OPINION: Don’t stop checking your prices – Bay Bashir, Belle Vue Convenience (Go Local), Middlesbrough

'The trick to raising prices is to get those price bands right so people don’t feel like you’re overcharging them'

Shopping trolley cart shopper aisle generic supermarket

Price increases used to happen once a year, but recently they have been happening every few weeks.

The increases are big, as well. We’re not talking about 2% increases here, we’re talking about 20% increases. Last year, we were selling bread at £1, now it needs to be £1.45 if I’m to keep the same margin. Milk was £1 last year, but now we’re selling it at £1.70, and that’s cheap from us. Last Christmas, a price-marked bottle of Smirnoff was £14.79. Now it’s £16.29. It’s gone up three times to get to that price, which means you might not notice each one.

I’ve been going through all my prices today, making sure they’re right because prices are fluctuating so often and so much at the cash and carry that if I don’t keep up with it, then we’ll be underselling a lot of our products.

If you’re not checking up on your own prices on a weekly or fortnightly basis, then you could be selling something at a loss. So, we’re doing a full overhaul, category by category. It’s quite labour-intensive, but it’s a massive thing for us to get in order. Luckily we can do it centrally from one store’s back office, but it’s then about making sure all the shops have the right prices and are in the correct order.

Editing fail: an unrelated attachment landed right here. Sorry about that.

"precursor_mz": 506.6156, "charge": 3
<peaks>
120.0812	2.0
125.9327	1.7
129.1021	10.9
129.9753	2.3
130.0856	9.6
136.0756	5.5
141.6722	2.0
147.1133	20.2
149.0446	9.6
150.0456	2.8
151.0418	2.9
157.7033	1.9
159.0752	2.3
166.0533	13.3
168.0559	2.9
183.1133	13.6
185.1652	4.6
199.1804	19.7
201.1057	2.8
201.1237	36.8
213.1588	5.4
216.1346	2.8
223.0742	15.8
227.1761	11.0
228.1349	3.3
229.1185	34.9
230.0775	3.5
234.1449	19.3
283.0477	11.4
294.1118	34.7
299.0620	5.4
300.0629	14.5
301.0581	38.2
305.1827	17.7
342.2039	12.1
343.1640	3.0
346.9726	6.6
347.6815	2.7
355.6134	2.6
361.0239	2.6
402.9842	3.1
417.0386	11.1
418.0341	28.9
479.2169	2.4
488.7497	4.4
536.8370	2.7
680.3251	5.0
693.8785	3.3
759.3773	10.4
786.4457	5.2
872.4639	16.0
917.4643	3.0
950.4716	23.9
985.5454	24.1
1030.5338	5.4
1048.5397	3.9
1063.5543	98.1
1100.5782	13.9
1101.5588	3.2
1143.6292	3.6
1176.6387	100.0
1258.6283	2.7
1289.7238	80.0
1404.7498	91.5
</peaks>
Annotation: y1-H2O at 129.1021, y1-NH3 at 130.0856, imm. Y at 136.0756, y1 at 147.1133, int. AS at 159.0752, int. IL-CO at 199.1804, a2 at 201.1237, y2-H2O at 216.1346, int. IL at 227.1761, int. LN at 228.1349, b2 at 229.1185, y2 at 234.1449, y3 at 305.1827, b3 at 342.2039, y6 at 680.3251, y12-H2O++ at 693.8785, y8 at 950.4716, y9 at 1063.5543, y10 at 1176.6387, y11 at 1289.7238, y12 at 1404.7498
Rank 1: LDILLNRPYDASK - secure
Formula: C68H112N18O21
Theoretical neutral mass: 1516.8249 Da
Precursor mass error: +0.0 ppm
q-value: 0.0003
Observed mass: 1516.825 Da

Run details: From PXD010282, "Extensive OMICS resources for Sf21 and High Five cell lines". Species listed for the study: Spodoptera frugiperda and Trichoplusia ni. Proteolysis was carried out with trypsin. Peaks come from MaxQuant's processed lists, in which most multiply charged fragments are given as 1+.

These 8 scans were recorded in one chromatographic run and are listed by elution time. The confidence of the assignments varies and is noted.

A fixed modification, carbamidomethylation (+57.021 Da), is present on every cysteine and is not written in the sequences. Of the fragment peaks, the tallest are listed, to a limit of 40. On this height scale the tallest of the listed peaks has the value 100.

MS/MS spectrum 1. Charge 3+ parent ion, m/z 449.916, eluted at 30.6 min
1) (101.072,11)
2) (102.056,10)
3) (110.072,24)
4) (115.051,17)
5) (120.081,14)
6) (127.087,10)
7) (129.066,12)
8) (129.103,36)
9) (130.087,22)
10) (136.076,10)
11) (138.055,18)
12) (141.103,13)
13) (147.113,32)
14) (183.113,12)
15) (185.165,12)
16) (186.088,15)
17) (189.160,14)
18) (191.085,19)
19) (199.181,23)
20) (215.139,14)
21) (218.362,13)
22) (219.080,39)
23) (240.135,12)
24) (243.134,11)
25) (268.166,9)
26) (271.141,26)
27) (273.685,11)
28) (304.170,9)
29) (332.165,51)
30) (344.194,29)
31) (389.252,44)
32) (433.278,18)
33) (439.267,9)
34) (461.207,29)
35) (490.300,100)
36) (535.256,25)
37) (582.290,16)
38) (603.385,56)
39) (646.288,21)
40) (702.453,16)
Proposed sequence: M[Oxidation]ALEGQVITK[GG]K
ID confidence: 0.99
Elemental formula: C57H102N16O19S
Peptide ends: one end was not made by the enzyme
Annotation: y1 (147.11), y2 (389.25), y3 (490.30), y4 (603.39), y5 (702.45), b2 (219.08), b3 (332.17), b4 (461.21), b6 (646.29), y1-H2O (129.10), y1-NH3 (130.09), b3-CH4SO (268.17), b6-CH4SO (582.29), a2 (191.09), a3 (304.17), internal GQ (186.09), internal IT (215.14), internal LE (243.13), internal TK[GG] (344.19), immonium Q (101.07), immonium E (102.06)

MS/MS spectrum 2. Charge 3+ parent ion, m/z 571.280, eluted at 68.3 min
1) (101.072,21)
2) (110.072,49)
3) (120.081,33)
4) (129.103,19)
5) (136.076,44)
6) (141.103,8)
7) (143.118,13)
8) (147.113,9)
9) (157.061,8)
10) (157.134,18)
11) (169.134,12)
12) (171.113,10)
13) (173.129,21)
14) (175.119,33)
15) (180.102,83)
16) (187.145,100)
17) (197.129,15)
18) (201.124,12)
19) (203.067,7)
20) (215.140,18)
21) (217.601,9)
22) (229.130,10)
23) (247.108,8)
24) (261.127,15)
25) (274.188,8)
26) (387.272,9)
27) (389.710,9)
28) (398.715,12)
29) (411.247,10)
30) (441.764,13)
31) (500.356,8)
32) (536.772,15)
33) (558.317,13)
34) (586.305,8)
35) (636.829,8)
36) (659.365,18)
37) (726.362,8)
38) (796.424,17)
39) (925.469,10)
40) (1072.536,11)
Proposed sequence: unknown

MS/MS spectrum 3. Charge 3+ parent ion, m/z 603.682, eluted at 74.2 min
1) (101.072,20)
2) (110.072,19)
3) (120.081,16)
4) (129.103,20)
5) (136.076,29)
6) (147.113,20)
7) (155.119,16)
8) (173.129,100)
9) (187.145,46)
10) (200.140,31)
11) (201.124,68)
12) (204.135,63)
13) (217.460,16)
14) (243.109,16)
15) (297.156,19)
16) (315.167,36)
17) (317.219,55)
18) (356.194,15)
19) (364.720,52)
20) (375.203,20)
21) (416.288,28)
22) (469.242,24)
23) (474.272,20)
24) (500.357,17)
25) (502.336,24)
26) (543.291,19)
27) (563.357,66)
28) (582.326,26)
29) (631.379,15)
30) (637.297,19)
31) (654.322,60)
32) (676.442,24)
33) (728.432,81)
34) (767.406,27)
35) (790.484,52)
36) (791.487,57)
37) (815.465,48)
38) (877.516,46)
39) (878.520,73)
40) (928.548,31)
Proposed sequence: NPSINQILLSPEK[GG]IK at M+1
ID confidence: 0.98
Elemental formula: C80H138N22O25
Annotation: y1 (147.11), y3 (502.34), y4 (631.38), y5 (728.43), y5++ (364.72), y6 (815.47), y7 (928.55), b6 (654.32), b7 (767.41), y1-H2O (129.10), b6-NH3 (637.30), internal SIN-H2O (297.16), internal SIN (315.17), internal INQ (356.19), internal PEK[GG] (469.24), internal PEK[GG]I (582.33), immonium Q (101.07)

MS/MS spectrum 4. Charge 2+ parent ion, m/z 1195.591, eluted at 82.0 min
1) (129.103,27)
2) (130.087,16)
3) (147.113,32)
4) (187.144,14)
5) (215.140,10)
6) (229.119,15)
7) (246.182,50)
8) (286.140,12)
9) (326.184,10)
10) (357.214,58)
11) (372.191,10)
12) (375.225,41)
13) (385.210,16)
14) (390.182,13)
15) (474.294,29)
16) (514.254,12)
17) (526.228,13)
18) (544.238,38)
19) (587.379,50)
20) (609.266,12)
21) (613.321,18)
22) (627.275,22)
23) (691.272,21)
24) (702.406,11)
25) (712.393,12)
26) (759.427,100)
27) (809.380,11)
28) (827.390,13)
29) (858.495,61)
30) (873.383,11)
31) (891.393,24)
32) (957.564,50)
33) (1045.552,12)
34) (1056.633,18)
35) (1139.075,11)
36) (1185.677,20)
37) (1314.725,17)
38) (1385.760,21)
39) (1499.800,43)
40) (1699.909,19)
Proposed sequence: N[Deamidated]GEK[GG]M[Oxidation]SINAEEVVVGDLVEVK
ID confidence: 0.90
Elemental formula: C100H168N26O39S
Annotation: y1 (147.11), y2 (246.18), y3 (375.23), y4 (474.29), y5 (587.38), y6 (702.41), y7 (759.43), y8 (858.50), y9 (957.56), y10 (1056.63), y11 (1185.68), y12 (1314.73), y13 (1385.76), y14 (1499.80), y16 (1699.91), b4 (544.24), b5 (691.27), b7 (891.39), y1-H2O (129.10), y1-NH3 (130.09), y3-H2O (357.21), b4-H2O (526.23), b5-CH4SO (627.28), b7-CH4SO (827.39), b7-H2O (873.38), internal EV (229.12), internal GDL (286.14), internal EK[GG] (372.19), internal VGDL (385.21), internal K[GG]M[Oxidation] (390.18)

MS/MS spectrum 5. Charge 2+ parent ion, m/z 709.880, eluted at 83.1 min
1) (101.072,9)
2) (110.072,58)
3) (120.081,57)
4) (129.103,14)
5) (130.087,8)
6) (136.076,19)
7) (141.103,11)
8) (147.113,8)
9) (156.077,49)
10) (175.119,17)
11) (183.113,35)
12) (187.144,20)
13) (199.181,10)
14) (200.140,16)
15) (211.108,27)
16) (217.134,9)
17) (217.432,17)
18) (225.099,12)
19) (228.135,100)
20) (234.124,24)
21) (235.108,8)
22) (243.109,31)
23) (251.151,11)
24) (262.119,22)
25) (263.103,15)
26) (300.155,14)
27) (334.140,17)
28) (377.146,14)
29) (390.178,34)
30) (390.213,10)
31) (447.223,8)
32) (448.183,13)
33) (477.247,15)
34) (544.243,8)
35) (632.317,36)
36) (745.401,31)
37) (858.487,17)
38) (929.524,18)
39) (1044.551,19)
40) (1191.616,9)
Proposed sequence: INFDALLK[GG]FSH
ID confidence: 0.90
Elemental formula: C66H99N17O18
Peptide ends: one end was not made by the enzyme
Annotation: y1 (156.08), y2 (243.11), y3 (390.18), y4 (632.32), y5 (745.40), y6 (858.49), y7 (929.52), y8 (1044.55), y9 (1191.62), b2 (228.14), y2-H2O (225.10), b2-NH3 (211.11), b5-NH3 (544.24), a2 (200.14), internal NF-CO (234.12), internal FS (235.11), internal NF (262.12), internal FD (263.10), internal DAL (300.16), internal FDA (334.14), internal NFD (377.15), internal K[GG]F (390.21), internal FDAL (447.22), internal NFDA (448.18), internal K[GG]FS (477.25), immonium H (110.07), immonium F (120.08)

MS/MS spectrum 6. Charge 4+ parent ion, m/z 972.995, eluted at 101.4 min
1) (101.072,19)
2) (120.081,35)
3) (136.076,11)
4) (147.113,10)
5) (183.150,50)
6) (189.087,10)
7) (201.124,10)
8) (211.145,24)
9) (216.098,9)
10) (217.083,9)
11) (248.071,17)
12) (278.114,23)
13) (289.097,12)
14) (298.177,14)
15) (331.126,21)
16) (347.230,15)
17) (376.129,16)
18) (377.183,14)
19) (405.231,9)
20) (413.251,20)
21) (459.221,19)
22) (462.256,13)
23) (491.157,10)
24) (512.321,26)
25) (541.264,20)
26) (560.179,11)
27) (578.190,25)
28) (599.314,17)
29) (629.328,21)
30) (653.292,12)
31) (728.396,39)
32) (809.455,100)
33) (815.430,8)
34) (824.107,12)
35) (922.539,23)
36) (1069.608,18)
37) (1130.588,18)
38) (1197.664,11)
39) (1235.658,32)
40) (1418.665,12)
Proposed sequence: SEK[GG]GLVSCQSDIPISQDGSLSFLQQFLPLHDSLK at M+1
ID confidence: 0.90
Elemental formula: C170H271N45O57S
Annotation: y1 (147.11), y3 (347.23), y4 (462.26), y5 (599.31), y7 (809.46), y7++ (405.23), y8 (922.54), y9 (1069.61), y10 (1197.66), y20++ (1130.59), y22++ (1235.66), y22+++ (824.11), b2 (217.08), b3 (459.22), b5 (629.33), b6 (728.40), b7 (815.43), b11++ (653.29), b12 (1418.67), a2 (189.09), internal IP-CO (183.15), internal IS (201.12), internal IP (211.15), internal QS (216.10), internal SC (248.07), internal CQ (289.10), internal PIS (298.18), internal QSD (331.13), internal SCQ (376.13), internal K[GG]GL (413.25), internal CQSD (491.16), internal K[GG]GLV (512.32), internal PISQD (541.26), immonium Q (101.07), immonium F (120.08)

We used to check the prices every time the Budget came around, and when we did that this year, we could see that the increases from wholesalers was crazy. If you’re not checking it regularly, it can be easy to miss. We’ve got Retail Data Partnership tills, but I don’t want them to change the prices for me according to RRPs. I want to change them myself when I see the need.

The trick to raising prices is to get those price bands right so people don’t feel like you’re overcharging them, but you’re still getting the right margin. I try to fair and honest with customers and people are accepting it, but it’s a big increase. A 20% increase in one item is one thing, but when you multiply that by 100 items, that’s a huge increase in your weekly basket spend.

For us, the key is to ensure that we’ve always good availability, no matter what, on our 100 bestselling lines. We might not be the cheapest, but people know that we’re fair on price and that we don’t ever run out of stock. If a store can’t stock even one of those lines, I want to know about it and I want to know why.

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